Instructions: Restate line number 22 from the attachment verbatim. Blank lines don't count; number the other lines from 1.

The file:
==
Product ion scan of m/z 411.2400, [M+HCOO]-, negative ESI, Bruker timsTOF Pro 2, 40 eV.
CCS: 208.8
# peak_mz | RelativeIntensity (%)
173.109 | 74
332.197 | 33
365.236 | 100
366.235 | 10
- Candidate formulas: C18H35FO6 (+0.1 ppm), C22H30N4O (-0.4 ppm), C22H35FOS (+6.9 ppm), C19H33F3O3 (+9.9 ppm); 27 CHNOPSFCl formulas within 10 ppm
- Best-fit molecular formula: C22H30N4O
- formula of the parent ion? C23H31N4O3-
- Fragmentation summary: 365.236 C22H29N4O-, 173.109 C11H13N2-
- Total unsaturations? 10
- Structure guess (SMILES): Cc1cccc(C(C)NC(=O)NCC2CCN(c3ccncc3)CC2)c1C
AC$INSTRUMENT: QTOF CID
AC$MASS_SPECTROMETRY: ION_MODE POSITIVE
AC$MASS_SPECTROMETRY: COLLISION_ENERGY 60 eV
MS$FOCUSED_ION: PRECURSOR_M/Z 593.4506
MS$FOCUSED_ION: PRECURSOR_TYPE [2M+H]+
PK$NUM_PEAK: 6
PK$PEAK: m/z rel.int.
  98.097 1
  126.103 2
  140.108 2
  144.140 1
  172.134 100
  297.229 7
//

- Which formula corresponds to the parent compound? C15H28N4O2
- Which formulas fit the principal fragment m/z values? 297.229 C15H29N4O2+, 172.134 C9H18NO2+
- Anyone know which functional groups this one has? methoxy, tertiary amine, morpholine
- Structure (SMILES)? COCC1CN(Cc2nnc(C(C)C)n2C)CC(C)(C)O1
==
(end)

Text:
  126.103 2